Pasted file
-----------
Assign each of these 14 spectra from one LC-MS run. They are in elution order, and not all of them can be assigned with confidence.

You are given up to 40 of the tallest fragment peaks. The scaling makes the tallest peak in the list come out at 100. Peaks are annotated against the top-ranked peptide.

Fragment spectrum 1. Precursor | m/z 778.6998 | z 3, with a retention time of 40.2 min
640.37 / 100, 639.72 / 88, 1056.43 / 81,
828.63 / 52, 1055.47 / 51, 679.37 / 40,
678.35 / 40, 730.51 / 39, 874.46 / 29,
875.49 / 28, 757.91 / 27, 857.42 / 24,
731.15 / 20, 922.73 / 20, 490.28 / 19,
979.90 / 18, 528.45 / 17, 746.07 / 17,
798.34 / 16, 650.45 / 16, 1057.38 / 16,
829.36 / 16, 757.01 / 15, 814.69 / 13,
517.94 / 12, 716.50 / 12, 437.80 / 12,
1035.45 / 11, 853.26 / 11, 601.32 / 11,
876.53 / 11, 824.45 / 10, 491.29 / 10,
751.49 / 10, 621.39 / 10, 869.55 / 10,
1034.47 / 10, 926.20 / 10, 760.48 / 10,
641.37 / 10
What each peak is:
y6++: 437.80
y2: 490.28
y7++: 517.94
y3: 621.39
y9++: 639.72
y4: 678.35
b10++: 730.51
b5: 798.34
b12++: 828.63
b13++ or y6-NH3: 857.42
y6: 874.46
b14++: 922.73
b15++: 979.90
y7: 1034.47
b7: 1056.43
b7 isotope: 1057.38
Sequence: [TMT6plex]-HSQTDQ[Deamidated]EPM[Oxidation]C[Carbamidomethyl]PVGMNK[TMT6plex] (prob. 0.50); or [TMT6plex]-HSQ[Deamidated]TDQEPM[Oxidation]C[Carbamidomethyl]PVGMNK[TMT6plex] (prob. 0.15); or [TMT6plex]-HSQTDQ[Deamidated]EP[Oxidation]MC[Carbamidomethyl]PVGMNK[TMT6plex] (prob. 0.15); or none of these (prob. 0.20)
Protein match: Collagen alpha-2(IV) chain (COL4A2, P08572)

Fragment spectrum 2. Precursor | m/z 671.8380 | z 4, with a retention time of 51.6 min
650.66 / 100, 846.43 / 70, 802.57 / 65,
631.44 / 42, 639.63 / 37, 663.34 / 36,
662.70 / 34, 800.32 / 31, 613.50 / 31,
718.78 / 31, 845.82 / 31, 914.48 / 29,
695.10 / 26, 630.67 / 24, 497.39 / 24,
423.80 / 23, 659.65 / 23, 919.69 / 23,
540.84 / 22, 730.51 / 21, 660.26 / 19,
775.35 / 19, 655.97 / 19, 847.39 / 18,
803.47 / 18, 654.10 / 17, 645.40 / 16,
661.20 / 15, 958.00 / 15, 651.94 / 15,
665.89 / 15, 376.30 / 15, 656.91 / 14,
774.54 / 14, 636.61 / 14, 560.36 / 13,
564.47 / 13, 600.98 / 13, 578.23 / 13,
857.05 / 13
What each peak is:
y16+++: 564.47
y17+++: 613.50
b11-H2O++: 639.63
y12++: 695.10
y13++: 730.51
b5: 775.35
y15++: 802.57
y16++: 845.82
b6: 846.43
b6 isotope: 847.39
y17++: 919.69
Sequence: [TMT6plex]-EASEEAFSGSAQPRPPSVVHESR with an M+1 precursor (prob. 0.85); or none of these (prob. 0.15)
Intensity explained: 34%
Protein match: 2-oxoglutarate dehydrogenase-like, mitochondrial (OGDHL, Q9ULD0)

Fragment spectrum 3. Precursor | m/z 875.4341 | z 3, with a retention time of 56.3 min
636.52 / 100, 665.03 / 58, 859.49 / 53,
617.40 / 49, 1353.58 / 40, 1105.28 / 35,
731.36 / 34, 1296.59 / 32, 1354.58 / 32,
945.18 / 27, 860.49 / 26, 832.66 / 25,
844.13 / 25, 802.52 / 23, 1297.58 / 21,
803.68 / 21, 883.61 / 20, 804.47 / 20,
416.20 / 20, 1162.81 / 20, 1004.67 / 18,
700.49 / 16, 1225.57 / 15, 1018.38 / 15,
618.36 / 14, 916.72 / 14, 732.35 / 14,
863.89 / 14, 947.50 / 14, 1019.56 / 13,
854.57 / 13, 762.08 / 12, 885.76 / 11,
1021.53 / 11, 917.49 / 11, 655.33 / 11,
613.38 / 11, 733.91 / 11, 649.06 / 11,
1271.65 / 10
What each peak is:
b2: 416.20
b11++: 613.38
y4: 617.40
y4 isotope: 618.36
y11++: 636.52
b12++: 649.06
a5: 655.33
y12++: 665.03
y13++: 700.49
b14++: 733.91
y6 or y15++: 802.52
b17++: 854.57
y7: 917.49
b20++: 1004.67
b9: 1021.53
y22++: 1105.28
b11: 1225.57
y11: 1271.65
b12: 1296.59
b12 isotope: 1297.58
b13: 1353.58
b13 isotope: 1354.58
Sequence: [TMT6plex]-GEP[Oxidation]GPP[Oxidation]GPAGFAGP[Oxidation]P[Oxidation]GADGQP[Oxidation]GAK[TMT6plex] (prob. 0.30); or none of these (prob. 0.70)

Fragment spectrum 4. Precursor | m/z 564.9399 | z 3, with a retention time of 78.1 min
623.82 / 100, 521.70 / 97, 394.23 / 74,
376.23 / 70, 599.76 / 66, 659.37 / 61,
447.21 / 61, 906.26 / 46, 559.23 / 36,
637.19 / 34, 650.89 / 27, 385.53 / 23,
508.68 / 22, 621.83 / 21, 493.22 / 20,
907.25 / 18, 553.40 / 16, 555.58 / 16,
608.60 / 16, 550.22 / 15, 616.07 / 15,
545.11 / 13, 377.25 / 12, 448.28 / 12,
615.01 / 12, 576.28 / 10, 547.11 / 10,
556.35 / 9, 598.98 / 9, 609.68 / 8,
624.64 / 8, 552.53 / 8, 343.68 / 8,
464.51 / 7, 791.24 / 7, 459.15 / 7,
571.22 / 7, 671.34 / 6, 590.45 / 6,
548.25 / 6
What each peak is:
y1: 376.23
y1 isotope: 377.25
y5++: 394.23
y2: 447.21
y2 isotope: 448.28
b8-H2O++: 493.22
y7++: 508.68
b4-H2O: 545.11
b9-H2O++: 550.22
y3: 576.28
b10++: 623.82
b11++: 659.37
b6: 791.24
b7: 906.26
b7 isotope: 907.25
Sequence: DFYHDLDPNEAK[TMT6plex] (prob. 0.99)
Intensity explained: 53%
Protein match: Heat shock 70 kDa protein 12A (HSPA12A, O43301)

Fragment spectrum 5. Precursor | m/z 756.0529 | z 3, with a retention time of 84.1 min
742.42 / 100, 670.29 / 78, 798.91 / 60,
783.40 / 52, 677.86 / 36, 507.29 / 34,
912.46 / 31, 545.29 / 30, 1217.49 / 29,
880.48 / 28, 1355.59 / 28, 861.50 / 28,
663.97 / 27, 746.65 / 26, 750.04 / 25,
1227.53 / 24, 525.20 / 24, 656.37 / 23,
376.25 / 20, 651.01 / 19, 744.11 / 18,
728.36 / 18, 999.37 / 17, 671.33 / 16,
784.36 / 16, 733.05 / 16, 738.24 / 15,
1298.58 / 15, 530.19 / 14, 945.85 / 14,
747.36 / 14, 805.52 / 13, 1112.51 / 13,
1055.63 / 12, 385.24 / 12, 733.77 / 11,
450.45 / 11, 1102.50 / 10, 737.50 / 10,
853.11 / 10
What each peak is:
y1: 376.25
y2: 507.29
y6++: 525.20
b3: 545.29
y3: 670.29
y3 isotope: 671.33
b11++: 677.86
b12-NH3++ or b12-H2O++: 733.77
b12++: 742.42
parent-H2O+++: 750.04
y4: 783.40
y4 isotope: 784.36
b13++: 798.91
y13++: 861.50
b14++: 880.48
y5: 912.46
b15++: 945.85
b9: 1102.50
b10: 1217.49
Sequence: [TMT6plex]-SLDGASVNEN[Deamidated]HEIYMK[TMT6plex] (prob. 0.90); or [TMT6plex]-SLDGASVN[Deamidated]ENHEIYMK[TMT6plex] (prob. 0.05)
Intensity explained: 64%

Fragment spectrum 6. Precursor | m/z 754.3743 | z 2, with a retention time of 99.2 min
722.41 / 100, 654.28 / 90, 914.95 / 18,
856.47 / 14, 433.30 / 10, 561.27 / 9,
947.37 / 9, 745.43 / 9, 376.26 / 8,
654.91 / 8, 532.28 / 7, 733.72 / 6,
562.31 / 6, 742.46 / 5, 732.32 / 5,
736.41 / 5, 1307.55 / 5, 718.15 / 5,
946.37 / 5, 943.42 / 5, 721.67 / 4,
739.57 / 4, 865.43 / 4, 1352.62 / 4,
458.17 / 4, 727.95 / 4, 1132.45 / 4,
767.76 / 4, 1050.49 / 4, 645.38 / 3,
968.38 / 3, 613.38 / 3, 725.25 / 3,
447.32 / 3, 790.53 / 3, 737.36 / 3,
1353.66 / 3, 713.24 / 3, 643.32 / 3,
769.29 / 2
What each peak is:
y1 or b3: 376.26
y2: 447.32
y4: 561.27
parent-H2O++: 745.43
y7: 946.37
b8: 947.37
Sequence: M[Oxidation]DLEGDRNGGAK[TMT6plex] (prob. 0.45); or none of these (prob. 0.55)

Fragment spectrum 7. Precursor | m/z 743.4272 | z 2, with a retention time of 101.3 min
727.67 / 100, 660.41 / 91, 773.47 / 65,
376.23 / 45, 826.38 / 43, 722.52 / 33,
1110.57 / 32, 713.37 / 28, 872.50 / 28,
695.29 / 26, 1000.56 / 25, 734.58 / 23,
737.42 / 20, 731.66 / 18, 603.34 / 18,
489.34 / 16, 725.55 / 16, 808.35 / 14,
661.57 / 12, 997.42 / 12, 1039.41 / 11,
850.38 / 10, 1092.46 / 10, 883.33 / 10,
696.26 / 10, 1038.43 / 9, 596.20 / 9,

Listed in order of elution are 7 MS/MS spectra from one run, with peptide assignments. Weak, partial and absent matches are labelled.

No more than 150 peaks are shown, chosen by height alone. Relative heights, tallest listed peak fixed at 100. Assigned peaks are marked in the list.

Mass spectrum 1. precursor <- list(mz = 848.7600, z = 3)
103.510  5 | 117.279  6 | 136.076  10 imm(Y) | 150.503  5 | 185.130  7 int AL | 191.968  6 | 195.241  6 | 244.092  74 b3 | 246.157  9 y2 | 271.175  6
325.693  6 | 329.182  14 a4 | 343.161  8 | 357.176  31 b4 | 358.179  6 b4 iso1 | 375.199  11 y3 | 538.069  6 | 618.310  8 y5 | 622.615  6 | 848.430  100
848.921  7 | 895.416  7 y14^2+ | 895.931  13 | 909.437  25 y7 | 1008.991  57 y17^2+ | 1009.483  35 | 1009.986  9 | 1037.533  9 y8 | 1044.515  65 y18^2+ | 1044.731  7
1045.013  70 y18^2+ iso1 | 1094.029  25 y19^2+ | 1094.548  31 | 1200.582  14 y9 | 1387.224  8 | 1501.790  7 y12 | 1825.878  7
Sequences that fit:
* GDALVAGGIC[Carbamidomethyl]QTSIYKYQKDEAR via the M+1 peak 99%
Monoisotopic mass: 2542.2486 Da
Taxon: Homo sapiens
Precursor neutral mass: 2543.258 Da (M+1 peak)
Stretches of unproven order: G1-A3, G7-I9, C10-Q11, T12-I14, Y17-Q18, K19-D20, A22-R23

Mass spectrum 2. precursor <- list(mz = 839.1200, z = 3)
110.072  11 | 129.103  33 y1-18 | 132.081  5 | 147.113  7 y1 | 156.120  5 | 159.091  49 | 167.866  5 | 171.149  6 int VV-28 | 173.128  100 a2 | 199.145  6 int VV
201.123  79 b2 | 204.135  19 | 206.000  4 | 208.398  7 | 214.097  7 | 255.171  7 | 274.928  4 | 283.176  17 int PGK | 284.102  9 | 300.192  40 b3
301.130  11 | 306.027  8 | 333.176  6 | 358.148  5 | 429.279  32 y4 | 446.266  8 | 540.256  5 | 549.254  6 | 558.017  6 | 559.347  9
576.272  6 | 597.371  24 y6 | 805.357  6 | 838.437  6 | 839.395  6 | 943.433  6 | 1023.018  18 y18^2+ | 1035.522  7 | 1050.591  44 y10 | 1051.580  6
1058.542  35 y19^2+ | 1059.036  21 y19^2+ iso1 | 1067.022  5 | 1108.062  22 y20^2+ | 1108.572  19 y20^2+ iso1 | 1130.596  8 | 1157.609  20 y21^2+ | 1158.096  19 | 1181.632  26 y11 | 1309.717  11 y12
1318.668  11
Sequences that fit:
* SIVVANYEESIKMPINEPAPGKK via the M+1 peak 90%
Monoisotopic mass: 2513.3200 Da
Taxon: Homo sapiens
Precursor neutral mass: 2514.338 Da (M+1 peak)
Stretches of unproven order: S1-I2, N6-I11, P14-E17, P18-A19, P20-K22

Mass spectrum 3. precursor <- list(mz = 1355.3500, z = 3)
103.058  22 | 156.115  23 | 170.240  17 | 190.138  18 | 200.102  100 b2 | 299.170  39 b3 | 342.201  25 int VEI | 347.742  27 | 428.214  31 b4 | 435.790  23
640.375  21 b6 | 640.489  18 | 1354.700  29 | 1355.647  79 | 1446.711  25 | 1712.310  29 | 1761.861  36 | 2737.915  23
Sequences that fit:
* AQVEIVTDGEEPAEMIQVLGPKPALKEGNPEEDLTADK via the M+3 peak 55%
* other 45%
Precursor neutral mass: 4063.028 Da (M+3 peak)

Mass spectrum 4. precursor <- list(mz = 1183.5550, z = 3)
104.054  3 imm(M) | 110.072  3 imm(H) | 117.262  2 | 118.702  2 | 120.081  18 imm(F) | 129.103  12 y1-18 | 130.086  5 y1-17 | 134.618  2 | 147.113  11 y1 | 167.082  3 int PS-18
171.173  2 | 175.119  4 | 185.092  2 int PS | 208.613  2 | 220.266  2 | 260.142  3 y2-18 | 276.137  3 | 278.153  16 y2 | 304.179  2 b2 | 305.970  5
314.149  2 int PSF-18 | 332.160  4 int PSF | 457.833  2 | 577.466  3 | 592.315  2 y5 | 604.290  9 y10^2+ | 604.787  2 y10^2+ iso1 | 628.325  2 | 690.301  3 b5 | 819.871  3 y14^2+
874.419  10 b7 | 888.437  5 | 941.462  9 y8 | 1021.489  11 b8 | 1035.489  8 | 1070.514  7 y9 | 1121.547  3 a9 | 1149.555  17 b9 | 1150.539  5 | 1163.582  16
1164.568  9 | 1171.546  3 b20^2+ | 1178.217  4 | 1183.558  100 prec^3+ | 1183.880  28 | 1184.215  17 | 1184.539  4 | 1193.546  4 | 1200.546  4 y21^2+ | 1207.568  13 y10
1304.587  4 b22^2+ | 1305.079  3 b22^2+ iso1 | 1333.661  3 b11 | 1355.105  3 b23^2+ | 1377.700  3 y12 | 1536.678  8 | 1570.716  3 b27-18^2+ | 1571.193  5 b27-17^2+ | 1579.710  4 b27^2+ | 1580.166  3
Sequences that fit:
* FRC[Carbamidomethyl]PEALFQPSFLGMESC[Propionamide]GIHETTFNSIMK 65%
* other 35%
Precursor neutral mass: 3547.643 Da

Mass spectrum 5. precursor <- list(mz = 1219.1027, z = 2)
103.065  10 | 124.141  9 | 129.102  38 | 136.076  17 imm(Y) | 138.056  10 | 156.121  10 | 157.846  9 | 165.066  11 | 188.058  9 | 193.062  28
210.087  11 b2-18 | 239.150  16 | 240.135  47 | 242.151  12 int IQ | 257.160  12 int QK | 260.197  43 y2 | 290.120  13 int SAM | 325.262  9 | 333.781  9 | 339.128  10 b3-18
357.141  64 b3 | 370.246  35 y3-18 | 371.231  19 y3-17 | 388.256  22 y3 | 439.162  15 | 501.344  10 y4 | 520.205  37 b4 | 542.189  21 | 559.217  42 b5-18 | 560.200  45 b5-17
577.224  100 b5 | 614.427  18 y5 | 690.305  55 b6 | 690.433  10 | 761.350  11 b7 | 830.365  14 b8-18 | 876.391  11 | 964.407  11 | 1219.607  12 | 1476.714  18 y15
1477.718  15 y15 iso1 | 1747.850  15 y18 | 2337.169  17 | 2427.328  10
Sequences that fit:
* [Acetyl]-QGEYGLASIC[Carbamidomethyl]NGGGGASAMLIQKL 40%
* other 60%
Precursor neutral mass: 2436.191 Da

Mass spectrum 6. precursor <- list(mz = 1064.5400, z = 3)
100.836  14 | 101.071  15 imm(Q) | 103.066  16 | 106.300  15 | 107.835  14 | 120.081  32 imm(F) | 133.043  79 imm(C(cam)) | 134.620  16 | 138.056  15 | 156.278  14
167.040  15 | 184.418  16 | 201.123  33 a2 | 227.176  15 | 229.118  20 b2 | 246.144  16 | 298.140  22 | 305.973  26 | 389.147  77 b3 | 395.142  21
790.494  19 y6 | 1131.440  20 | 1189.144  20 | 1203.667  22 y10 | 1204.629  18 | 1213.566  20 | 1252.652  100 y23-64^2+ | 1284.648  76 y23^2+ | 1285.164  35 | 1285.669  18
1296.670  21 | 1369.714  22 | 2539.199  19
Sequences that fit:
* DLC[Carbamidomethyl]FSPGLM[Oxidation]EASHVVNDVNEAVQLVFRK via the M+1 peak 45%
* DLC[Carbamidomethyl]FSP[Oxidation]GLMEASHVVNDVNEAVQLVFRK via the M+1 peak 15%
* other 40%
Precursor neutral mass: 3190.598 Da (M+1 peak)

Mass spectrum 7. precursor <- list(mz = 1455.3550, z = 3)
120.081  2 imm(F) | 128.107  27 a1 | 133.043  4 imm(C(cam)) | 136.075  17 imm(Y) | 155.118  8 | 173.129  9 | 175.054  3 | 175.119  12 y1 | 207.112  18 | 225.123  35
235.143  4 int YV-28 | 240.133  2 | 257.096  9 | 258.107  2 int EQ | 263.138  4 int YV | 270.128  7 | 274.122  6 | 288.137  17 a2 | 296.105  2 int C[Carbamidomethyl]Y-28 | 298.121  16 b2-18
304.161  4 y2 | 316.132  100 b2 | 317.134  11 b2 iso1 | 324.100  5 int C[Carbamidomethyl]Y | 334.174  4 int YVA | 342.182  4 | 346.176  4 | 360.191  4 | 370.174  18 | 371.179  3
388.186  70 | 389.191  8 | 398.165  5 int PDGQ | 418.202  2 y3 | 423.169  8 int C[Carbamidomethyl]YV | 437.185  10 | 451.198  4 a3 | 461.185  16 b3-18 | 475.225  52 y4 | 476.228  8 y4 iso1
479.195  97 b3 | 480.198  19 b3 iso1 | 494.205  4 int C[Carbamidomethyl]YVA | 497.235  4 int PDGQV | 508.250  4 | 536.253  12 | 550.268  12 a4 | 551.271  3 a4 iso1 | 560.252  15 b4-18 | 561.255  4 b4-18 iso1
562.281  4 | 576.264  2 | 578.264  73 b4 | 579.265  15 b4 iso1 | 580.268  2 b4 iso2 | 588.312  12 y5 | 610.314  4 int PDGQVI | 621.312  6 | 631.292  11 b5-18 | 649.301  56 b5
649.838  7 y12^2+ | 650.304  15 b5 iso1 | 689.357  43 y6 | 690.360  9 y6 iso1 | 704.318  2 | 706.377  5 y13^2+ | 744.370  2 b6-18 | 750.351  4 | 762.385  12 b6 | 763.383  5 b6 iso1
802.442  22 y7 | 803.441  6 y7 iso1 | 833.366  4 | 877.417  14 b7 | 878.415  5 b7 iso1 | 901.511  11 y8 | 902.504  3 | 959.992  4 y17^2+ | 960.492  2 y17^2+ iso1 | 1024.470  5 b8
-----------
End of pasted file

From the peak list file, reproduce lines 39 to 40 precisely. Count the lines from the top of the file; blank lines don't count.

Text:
631.44 / 42, 639.63 / 37, 663.34 / 36,
662.70 / 34, 800.32 / 31, 613.50 / 31,